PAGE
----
The Rise of Tattoo and Skateboard Culture in Gwangju

The Cool Kids

By Murdock O’Mooney

Kim Myung Hyun lifts his shirt exposing his tattooed arms and torso. The work is beautiful and he smiles as he explains his tattoos. “I’ve had these for over 10 years. My tattoos are mostly black and grey style, but I also have irezumi (Japanese style).”

Kim is the operations manager at Crows Ink Tattoo in downtown Gwangju, the oldest and most established shop in the city. The space the shop occupies is palatial by Korean standards. It boasts an open floor plan with exposed bulb lighting and artifacts from the early 20th century, including an old typewriter, antique piano and a huge area rug. The shop is nothing short of beautiful and, based on the people inside, one thing is vividly clear: this is where the cool kids hang out.

While counterculture in Gwangju might not be as apparent as in the US or Japan, it isSkate 2
very much alive and well, and many would argue, growing. Kim explains to me that for seven years Crows Ink Tattoo was the only shop in Gwangju, but recently things have changed. Now there are fifteen tattoo shops in the city with at least six in the downtown area alone.

Kim tells me that conservative president Park Geun-hye is working on a solution for tattoo artists to operate legally under a licensing system. “Currently, tattooing is only legal for doctors,” he tells me. “But this will soon change.”

When asked why he got his first tattoo, Kim thinks then responds confidently, “I wanted to show my uniqueness and stand out among my peers.” Kim says that currently men make up about 60% of the shop’s customer base and women 40%. Foreigners comprise about 10% of his customers.

Currently, the most popular tattoo styles at Crows Ink are black and grey (also known as realistic style) and irezumi. However, increasingly people are requesting more diverse designs known as fashion tattoos.

In a cafe near Crows Ink, I spot a young woman named Eun Gin with a fashion tattoo. She explains her tattoo saying, “This is Cracker. He is my cat.” I look at the simple 2-D image of a cute cat face on her wrist. When asked why she got the tattoo, she smiles and says, “Just for fashion. No reason.” She then adds exuberantly, “It looks cool!”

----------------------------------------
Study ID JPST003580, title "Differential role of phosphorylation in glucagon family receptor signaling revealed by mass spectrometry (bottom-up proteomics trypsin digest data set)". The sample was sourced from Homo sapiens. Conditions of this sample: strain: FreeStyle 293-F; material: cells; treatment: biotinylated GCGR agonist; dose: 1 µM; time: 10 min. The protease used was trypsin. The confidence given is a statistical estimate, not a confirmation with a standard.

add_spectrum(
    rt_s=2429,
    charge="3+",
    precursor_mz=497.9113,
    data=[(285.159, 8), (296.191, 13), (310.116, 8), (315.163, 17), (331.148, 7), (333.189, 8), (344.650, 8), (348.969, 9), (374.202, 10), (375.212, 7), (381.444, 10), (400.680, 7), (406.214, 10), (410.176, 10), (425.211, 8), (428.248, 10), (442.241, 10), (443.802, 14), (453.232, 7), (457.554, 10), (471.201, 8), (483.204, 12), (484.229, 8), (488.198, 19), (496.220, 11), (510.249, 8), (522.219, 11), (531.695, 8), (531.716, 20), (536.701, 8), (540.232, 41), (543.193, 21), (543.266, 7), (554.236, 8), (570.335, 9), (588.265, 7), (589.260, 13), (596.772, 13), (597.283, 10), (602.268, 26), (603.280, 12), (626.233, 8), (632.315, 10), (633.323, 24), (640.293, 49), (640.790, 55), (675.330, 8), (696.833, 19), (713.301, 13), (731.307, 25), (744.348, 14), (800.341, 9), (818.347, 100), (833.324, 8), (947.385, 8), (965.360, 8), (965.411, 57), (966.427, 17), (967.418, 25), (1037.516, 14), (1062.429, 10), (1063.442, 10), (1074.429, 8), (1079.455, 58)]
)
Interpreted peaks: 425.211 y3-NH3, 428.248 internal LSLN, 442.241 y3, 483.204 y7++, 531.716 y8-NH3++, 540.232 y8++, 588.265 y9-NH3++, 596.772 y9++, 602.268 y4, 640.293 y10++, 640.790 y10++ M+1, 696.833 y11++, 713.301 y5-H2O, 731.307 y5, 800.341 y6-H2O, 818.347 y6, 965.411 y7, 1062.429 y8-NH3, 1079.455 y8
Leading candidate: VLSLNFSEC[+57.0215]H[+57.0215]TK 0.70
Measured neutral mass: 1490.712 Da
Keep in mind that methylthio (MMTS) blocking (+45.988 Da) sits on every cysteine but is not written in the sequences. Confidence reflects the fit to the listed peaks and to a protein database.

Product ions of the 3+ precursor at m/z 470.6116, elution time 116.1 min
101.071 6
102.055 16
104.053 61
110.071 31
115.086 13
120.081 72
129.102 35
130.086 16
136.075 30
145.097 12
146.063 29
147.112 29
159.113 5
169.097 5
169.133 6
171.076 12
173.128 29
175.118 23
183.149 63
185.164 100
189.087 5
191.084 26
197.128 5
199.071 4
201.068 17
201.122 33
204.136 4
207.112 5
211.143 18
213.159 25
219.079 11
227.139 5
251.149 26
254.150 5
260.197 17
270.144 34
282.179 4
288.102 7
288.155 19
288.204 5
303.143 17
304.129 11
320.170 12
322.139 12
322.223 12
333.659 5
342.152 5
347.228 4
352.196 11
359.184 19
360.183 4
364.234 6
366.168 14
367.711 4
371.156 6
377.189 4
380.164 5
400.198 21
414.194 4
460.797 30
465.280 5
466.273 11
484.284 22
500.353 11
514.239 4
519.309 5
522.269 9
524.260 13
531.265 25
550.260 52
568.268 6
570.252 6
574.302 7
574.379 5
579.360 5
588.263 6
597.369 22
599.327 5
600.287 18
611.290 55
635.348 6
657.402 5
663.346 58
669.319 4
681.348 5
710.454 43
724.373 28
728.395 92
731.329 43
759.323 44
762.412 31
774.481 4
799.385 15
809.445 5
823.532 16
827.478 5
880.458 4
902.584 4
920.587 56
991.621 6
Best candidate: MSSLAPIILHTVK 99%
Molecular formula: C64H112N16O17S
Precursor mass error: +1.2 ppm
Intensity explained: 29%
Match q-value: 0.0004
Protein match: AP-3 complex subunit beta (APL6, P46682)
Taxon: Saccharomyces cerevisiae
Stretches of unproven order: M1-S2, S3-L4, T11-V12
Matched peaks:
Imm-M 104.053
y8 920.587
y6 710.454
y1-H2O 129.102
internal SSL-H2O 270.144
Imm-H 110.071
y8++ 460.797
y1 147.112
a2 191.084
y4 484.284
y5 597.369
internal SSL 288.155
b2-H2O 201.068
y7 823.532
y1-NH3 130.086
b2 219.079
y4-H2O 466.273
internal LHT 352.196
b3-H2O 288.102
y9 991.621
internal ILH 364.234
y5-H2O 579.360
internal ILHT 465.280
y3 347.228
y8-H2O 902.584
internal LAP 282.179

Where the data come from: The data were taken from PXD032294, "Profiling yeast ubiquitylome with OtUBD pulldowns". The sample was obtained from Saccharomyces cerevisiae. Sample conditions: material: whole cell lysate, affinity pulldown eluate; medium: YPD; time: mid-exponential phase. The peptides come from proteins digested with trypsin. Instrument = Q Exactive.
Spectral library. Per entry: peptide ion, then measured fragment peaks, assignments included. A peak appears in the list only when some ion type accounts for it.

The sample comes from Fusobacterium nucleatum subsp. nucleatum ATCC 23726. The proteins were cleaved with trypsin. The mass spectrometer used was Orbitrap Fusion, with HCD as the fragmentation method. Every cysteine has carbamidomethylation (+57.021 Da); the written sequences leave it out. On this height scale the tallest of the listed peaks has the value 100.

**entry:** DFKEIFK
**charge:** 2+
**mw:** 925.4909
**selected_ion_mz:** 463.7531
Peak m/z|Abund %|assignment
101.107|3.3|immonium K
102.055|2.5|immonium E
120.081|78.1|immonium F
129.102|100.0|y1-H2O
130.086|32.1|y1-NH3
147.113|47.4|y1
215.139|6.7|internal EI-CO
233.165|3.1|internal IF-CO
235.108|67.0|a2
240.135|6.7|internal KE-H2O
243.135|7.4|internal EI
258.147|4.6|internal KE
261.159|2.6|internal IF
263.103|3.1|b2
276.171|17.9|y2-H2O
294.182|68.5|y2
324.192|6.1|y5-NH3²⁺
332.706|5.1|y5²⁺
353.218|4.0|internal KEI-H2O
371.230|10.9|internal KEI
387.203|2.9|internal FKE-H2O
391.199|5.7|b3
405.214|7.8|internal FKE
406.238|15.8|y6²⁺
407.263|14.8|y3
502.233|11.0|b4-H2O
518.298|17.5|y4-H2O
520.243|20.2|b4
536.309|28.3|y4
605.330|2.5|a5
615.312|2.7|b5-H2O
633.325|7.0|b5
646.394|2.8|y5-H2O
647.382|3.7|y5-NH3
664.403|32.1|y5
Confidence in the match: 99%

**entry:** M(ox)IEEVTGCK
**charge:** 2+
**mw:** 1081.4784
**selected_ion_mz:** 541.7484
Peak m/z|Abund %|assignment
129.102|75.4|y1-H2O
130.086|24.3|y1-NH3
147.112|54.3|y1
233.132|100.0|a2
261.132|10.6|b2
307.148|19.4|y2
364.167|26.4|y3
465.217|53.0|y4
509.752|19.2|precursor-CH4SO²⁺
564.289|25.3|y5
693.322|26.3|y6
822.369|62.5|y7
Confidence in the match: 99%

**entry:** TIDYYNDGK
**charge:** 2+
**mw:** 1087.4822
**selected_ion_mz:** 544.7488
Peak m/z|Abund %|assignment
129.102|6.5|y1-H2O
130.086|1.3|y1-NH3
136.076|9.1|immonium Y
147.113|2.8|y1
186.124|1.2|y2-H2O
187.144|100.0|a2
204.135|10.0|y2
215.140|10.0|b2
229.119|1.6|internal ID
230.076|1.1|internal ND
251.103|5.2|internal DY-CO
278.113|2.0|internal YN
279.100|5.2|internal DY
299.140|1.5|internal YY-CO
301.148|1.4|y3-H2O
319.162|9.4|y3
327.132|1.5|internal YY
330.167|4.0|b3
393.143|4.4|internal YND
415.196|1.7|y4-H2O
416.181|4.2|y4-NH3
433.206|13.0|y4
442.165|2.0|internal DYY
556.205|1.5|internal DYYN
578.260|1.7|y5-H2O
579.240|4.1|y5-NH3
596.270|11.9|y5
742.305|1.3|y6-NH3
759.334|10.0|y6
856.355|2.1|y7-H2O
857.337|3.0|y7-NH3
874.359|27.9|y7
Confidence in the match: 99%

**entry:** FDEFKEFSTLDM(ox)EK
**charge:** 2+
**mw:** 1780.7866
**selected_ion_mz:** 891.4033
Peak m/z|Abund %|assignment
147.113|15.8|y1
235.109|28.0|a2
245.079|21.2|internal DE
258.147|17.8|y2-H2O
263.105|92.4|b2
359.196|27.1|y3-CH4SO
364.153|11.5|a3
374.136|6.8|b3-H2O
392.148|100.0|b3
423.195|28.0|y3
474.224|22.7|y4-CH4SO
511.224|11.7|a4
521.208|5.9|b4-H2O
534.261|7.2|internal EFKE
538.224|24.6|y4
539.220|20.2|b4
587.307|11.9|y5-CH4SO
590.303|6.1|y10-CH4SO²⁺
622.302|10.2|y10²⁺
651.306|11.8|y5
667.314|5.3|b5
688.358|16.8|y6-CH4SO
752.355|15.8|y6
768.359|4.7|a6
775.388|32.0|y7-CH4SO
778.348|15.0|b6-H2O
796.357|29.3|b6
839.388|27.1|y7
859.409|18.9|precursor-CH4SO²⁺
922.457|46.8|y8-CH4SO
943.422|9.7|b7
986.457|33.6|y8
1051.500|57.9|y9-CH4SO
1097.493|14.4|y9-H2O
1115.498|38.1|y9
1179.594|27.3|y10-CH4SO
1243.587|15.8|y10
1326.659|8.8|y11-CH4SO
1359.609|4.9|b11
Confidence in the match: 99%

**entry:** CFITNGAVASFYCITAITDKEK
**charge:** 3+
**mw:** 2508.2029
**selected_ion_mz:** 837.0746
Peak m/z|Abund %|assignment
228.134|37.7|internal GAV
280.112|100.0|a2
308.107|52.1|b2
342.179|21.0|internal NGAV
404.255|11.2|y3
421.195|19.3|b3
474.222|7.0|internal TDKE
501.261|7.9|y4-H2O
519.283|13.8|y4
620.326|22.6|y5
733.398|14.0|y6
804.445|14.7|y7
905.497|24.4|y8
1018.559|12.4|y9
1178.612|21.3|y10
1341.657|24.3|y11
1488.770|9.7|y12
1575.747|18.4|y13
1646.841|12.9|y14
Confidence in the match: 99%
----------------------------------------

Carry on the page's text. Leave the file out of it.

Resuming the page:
Skate 3A few blocks away in the Chosun University back gate area, a tattoo artist named Deal explains the history of tattoos in Korea from his newly opened shop, Creampie Tattoo.

“Traditionally, tattoos were used to mark criminals, or signify social status and clan affiliation—a practice we adapted from samurai culture in Japan,” he explains. “But these days people get tattoos for many different reasons, including fashion and sentimental reasons.” Deal explains why he became a tattoo artist saying, “It was one of the few ways I could make a living as an artist in Gwangju.”

Feeling sated with my knowledge of local tattoo culture, I head to the Asia Culture Complex to investigate another subculture in Gwangju— skateboarding. While there, I meet local skater Jeong Tae Wan. He is flipping his board into the air and grinding on steps. He’s got the typically aware look of a skater, cool, but ready to flee quickly if need be.

Jeong says he was inspired to take up skating after seeing a video of pro Korean skater Jason Choi “surfing the street.” “It [skateboarding] looked so fun and freeing,” he said. “I wanted to move like that.” A year later, Jeong is doing tricks and skating confidently around the Asian Culture Complex.

He says that while skateboarding is growing in Gwangju, the scene is much weaker than Busan or Seoul. For example, there are no large skate shops in Gwangju and not many pro-skate events happen here. Curious, I ask Tae Wan if the police ever give skaters a hard time in Gwangju, to which he smiles sheepishly and replies in perfect English, “sometimes.”

While it is easy to think that because countercultures go against the main stream and, some may feel, are not productive contributors to society in the traditional sense, nothing could be further from the truth. According to Theodore Rozak, the author who coined the term in his book Making of a Counterculture, countercultures add much needed cultural richness to societies, including critical analyses and intellectualism, arts and music, poetry and literature and even technological innovations. Notable past counterculture movements include Romanticism (1790-1840), Bohemianism (1850-1910), the American 1960’s (1964-1974) and LGBT movements of the 1970’s.

If the health of a city’s counterculture is any indicator of it’s cultural richness, then The City of Light is in good standing.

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